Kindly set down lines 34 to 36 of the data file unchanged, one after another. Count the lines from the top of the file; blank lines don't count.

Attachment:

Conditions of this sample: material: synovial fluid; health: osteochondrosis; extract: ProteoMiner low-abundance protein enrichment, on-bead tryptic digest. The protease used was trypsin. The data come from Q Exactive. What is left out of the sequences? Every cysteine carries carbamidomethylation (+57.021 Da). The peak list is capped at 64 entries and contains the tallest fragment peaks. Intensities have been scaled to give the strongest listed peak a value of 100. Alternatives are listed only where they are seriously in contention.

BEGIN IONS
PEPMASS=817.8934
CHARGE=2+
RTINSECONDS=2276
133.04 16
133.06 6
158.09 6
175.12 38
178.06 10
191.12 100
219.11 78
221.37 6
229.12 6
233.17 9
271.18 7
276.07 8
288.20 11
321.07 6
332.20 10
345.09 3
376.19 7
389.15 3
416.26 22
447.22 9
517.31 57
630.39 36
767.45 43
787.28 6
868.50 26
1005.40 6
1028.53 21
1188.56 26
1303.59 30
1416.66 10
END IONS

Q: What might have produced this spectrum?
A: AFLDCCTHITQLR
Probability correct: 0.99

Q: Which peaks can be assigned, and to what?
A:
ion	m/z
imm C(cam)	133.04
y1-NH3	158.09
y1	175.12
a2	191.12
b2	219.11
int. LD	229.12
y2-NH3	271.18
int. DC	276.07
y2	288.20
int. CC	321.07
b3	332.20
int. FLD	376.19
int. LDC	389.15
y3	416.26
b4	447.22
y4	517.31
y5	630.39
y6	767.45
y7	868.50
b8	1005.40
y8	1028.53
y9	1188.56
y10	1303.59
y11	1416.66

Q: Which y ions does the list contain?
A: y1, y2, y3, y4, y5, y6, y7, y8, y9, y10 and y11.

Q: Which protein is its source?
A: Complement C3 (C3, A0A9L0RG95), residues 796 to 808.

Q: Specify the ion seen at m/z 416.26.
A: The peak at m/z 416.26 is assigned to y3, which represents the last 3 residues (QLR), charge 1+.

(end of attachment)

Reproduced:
1303.59 30
1416.66 10
END IONS